Producers Ralph Winter and Lauren Shuler Donner take up the second commentary. It’s a bit more dry and eventually the information gets a little scarcer.
Wolverine comes with a Digital Copy and is BDLive loaded.
The Roots Of Wolverine – A Conversation With Stan Lee And Len Wein: (16:18) HD: You know who Stan Lee is. If you don’t, stop reading and return to your hospital bed. The doctor’s are gonna want to know you’re out of your 15 year coma. You may not know that Len Wein is the bloke who created Wolverine, originally as a nemesis for The Hulk, and added him to the X-Men comic when he took that book over. The two enjoy some banter and give and take here. Stan is … well … Stan. He playfully asserts that he can’t allow Len to talk longer than he does. Like anyone can talk longer than Stan Lee. It’s a fun, yet somewhat educational piece.
Wolverine Unleashed – The Complete Origins: (12:05) HD This feature accents the highly collaborative effort between the crew and Hugh Jackman to create the Wolverine character for the screen. Cast and crew join in, but this is primarily a character/actor profile of Wolverine/Jackman. Finally, there’s a good look at the design of both of the versions of his claws.
Weapon X Mutant Files: (53:57) There are 10 total actor/character profiles here. Each is about 4-7 minutes in length. You get the handy play all option for nearly an hour of info on them all.
The Thrill Of The Chase – The Helicopter Sequence: (5:53) HD: Obviously this feature focuses on that one sequence. You get f/x crew explanations as well as pre-viz and plenty of behind the scenes footage.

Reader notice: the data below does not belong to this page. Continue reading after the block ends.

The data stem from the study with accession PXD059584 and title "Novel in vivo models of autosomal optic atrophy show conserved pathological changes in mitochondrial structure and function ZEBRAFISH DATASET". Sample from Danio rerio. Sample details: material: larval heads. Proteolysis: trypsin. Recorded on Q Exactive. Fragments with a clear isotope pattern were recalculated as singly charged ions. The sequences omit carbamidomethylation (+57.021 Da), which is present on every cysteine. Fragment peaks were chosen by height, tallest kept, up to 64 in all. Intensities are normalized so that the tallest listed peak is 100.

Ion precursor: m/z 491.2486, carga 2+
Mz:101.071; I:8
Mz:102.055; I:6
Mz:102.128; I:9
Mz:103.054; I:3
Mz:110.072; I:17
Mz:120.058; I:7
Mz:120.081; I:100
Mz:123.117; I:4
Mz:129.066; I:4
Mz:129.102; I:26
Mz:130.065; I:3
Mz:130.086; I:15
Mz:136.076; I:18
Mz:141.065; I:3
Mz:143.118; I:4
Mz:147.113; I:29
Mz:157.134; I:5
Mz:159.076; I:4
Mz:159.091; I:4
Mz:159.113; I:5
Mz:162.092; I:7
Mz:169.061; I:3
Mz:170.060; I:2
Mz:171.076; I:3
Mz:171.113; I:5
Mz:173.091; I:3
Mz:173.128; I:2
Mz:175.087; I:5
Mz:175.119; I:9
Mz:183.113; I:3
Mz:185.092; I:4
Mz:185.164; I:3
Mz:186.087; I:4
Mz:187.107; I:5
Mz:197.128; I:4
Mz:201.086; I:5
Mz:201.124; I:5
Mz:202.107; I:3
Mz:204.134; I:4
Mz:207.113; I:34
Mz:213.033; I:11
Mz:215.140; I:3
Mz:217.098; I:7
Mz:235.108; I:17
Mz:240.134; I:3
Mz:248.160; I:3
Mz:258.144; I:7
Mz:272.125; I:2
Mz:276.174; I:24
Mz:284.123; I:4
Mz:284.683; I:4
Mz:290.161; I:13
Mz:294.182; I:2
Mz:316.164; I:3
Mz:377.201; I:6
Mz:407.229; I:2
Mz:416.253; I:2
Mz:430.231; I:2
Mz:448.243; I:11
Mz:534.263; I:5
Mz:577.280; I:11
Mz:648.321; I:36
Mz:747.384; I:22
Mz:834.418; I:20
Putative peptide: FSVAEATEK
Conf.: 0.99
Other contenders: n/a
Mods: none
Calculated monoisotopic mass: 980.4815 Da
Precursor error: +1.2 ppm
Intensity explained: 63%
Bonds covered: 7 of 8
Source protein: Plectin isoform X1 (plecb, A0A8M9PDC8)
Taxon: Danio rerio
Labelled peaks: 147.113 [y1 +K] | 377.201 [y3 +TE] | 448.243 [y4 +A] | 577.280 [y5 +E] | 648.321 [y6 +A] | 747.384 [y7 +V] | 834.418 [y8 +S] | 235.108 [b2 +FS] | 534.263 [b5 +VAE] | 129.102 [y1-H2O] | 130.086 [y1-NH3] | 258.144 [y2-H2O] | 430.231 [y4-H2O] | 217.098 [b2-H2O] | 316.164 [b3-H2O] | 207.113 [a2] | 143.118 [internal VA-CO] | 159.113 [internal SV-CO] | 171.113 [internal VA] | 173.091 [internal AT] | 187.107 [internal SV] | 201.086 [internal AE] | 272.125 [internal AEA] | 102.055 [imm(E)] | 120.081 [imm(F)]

Deleted And Alternative Scenes: There are only 4, and they total only about 10 minutes. Sadly there isn’t much new here. A glimpse of a young Storm and a sequence where Logan gets his memory wiped. It’s obviously an alternative plot element.
Fox Movie Channel Presents: World Premiere: (6:22) SD Apparently Fox ran a contest through their television network to pick the host city of the film’s world premiere. Tempe, Arizona won. There’s red carpet footage and talk about the city.
Ultimate X Mode: There are a variety of PiP features you can engage as you watch the film. I tend to find these things distracting, but if you like seeing and hearing background stuff during the movie, you’ve got options here.
Live Look-Up: This is a new feature appearing for the first time on this release. It’s actually pretty cool and a kind of off-shoot to BDLive. This feature connects your player, if you have internet access, to the IMDb. It allows you to find out who actors are on the screen and check out their credits and bio information. It’s great for those “Who was that actor” and “Where have I seen him before” moments. It’s a big score for the IMDb as well. I’d like to see this sort of thing developed more and available on all Blu-ray releases in the future. It’s an example of adding a very usable feature without taking much disc space. Kudos to Fox on this one.
This is the first of the Origin stories, and judging by the success, there will be others. While no official word has come down, at least three are in the development stages. There have been plans for a Magneto film for some time, and my sources tell me it is likely to be the next film made. The second possibility is a second Wolverine film. Jackman isn’t getting any younger, and there might be some push to get as many of his films made while they can. There is also a huge rumor of a First Class film which would feature the kids from this film as they begin their studies at Xavier’s school. At least one of these films will be in production by the end of next year. Count on it. So, I’ll readily admit this movie has its flaws. I liked it just the same. “Trust me, I’ve seen worse.”